On February 10, 1962, two men stepped on to opposite ends of the Glienicke Bridge in Berlin. Francis Gary Powers—a prisoner of the Russians since 1960— faced westward. Rudolf Abel—captured by the FBI in 1957—faced eastward. Both men had been captured while performing daring intelligence missions. When the signal was given, Powers and Abel began to cross the bridge. They passed in the middle of the bridge, with barely a nod. They were headed home.
When the Cold War ended, many believed there would be a peace dividend, nuclear disarmament, and dismantling of the war machine with industrial conversion to peaceful technology. Instead, we've witnessed the aggressive expansion of NATO, to include the former Soviet Republics, right up to the Russian border, which should be a wake-up call to many living in the American Empire. Many people still labor under the apparently false impression that the US is exemplary in holding up the rule of law, the sanctity of the United Nations, and human rights.
"Honest and idealist ... enjoys good food and wine ... unprejudiced mind ..."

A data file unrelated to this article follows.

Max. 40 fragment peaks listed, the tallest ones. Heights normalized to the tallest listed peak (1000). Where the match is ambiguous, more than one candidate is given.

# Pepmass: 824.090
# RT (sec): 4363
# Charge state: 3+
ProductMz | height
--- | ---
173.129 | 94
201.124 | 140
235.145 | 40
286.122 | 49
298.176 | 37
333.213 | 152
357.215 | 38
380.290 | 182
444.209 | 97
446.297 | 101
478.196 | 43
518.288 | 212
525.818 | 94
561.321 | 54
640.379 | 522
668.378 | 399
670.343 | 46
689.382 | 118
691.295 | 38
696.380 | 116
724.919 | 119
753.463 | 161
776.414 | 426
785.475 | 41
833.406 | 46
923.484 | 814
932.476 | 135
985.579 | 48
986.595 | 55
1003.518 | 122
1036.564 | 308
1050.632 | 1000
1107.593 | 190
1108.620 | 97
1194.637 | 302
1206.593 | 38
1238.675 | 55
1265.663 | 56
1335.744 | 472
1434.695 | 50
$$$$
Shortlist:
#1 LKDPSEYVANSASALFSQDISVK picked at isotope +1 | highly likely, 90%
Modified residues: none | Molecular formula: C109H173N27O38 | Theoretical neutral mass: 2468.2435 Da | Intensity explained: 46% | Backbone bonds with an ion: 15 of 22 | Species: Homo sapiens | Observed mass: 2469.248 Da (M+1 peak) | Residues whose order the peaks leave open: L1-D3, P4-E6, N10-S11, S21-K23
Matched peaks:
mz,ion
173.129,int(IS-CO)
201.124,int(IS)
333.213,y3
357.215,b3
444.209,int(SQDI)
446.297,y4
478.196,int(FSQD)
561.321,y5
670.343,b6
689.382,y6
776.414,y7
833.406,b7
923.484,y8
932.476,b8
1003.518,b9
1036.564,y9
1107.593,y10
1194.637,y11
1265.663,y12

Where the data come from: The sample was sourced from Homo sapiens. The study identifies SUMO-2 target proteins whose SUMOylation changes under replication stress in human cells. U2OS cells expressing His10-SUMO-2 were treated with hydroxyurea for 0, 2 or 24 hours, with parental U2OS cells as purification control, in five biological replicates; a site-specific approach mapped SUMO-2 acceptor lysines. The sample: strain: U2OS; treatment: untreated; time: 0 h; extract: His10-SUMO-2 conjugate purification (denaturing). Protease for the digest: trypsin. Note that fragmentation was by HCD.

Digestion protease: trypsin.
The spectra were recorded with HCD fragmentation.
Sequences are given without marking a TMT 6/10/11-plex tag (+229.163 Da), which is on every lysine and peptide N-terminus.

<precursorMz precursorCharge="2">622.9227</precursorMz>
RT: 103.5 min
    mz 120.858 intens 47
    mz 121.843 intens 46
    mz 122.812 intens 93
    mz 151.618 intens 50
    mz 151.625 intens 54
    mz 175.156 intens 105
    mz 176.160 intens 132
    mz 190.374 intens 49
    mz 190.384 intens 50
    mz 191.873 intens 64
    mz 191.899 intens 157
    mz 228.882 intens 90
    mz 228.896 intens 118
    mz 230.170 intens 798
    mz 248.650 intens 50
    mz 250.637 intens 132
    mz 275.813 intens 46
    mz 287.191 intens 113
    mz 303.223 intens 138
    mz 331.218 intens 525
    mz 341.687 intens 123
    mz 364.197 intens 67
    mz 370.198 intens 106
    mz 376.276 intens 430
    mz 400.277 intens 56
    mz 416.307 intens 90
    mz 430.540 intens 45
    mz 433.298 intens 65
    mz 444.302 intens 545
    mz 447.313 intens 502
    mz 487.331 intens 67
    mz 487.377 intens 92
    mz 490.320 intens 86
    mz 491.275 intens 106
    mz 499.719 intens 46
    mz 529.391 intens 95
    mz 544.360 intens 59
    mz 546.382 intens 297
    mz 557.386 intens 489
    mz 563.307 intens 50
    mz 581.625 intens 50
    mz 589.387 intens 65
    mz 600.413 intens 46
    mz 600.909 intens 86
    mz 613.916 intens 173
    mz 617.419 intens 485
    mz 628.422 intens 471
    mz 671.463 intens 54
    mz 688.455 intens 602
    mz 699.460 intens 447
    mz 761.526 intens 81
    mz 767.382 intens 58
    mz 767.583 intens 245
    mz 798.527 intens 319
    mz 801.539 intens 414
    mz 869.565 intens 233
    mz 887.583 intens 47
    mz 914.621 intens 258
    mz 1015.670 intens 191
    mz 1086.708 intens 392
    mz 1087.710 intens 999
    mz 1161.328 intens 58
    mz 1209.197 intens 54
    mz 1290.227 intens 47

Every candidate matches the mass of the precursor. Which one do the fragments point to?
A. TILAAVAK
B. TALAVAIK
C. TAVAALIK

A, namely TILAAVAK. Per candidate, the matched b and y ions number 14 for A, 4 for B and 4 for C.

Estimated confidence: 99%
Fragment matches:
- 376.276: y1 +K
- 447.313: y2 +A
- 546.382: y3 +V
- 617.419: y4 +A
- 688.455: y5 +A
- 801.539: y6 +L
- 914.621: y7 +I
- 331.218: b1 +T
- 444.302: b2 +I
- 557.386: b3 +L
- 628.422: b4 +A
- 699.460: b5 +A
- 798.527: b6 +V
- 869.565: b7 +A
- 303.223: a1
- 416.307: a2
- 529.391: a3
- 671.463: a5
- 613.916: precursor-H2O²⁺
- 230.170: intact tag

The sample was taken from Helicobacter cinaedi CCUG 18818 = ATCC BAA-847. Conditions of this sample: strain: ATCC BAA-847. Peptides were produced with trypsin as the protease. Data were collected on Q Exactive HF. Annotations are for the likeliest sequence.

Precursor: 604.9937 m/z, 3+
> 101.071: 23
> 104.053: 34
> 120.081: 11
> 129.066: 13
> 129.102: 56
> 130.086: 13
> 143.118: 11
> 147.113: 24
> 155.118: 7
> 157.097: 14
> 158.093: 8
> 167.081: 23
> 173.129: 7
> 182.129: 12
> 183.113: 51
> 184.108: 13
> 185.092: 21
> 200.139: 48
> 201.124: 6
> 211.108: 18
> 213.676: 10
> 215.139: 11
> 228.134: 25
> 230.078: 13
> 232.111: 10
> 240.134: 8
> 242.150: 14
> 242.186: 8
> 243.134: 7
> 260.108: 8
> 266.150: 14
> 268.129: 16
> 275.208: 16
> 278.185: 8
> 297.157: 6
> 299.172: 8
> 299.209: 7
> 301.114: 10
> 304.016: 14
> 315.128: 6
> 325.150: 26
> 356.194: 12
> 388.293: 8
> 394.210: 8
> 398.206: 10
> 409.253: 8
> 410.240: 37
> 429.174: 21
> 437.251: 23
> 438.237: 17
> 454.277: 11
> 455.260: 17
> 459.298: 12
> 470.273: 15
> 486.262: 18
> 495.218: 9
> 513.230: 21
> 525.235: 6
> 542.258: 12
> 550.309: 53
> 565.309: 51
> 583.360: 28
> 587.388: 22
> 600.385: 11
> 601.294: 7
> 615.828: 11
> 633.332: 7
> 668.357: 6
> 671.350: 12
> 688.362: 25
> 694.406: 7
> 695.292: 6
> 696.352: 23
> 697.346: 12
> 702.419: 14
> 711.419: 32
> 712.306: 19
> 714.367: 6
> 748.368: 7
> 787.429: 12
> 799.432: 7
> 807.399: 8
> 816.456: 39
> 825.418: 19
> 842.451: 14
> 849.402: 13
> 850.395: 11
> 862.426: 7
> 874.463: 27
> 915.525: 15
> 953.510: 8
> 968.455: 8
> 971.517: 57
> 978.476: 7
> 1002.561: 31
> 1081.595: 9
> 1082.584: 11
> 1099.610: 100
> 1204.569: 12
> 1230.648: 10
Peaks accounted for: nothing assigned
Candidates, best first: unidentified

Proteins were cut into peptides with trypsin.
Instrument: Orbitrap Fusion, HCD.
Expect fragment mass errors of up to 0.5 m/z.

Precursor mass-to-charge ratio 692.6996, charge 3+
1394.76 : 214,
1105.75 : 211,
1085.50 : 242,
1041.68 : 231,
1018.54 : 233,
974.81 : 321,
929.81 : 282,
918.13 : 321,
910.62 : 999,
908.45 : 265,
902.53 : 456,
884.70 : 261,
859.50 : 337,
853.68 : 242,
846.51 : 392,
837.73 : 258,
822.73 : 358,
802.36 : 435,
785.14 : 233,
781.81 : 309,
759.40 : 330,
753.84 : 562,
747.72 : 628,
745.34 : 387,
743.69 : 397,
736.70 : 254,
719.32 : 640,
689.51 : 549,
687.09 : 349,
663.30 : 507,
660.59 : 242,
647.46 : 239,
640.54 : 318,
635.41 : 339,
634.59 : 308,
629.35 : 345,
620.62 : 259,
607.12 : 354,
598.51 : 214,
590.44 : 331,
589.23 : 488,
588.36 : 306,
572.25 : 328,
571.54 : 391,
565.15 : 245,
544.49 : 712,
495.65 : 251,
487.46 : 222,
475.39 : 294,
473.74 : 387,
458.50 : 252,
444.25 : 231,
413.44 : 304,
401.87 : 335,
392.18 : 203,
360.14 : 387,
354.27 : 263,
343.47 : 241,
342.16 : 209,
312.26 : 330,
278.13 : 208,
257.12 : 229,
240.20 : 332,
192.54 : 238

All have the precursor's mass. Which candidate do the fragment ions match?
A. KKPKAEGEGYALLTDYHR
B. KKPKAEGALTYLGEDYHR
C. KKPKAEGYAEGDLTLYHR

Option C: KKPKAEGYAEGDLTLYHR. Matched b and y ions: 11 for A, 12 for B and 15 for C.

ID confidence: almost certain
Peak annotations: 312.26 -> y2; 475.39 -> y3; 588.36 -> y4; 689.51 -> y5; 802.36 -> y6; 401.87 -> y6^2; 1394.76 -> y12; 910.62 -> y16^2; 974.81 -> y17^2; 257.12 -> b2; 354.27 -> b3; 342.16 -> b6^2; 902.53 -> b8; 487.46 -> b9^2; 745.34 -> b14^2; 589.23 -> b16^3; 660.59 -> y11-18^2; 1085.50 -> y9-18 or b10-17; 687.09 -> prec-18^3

That's how a 1952 Central Intelligence Agency (CIA) assessment described Nazi ideologue Emil Augsburg, an officer at the infamous Wannsee Institute, the SS think tank involved in planning the Final Solution. Augsburg's SS unit performed "special duties," a euphemism for exterminating Jews and other "undesirables" during the Second World War. Although he was wanted in Poland for war crimes, Augsburg managed to ingratiate himself with the U.S. CIA, which employed him in the late 1940s as an expert on Soviet affairs. Recently released CIA records indicate that Augsburg was among a rogue's gallery of Nazi war criminals recruited by U.S. intelligence agencies shortly after Germany surrendered to the Allies.